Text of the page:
Statistical methods for reconstruction of entry, descent, and landing performance with application to vehicle design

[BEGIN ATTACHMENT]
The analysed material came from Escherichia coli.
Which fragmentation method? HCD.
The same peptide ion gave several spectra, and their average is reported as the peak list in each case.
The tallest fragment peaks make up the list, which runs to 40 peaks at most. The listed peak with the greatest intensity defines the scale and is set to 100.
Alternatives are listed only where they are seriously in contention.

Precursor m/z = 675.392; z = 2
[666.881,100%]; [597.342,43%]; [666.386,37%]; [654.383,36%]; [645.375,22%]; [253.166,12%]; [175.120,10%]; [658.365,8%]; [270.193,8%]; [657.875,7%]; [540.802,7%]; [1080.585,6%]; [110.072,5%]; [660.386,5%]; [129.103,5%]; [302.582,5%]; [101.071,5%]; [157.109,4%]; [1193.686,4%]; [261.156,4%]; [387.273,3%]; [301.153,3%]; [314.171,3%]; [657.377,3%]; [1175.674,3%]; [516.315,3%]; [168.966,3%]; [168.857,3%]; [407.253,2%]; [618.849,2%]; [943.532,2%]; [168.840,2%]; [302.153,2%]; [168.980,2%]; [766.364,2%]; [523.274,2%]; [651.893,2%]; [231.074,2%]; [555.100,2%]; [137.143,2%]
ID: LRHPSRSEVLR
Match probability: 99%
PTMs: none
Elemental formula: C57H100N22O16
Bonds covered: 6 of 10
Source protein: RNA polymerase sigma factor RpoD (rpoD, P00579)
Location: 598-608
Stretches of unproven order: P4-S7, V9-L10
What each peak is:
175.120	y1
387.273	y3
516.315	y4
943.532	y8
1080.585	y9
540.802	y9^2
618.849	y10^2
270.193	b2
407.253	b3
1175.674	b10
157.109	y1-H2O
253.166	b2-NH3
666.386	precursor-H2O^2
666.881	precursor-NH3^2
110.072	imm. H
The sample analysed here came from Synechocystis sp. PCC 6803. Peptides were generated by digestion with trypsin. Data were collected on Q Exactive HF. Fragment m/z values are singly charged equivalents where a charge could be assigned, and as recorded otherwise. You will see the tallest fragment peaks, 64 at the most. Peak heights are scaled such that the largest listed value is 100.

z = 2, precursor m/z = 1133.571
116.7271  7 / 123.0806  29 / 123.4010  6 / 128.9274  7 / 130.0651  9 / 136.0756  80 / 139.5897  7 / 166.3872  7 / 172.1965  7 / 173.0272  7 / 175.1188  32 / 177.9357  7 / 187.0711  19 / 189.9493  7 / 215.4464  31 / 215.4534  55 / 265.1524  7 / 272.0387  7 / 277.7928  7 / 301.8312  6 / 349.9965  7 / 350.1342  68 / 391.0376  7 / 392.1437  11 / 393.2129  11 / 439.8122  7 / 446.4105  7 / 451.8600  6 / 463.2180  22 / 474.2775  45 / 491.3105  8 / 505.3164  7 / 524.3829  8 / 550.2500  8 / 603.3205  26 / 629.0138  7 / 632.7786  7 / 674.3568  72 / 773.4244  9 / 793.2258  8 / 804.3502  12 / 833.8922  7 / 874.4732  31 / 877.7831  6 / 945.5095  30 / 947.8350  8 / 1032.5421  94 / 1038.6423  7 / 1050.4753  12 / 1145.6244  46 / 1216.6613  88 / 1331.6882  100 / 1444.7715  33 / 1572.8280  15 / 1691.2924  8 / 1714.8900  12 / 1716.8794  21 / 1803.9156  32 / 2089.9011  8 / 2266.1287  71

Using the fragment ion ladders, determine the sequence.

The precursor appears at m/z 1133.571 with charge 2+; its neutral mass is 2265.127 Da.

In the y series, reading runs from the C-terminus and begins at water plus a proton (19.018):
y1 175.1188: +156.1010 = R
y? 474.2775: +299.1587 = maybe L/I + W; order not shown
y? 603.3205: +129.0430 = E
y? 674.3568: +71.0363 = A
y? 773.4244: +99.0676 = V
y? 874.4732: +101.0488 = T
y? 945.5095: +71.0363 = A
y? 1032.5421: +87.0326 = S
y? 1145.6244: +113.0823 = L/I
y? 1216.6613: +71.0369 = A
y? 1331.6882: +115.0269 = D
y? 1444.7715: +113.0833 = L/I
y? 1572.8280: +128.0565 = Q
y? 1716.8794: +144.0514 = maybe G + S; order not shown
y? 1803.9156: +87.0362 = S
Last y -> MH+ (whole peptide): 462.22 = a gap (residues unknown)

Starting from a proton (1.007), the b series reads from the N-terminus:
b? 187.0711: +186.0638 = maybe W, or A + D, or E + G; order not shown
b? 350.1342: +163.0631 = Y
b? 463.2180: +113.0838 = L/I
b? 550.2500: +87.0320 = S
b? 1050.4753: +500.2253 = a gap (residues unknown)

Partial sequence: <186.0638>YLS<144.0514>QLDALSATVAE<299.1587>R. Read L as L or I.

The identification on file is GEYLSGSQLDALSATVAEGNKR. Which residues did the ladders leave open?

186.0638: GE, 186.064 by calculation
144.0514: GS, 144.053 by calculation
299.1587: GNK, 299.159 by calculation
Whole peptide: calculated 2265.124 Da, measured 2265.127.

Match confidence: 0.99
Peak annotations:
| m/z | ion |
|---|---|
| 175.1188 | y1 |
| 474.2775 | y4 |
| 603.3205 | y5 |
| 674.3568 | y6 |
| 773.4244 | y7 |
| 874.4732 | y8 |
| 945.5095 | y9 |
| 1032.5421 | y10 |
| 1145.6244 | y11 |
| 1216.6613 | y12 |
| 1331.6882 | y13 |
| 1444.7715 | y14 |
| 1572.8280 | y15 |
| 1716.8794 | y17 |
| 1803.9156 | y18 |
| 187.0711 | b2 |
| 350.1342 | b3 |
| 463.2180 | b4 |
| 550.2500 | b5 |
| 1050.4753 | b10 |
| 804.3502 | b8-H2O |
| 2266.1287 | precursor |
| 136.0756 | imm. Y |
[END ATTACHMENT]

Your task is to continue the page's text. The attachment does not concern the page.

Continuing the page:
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There is significant uncertainty in our knowledge of the Martian atmosphere and the aerodynamics of the Mars entry, descent, and landing (EDL) systems. These uncertainties result in conservatism in the design of the EDL vehicles leading to higher system masses and a broad range of performance predictions. Data from flight instrumentation onboard Mars EDL systems can be used to quantify these uncertainties, but the existing dataset is sparse and many parameters of interest have not been previously observable. Many past EDL reconstructions neither utilize statistical information about the uncertainty of the measured data nor quantify the uncertainty of the estimated parameters. Statistical estimation methods can blend together disparate data types to improve the reconstruction of parameters of interest for the vehicle. For example, integrating data obtained from aeroshell-mounted pressure transducers, inertial measurement unit, and radar altimeter can improve the estimates of the trajectory, atmospheric profile, and aerodynamic coefficients, while also quantifying the uncertainty in these estimates. These same statistical methods can be leveraged to improve current engineering models in order to reduce conservatism in future EDL vehicle design. The work in this thesis presents a comprehensive methodology for parameter reconstruction and uncertainty quantification while blending dissimilar Mars EDL datasets. Statistical estimation methods applied include the Extended Kalman Filter, Unscented Kalman Filter, and Adaptive Filter. The estimators are applied in a manner in which the observability of the parameters of interest is maximized while using the sparse, disparate EDL dataset. The methodology is validated with simulated data and then applied to estimate the EDL performance of the 2012 Mars Science Laboratory. The reconstruction methodology is also utilized as a tool for improving vehicle design and reducing design conservatism. A novel method of optimizing the design of future EDL atmospheric data systems is presented by leveraging the reconstruction methodology. The methodology identifies important design trends and the point of diminishing returns of atmospheric data sensors that are critical in improving the reconstruction performance for future EDL vehicles. The impact of the estimation methodology on aerodynamic and atmospheric engineering models is also studied and suggestions are made for future EDL instrumentation.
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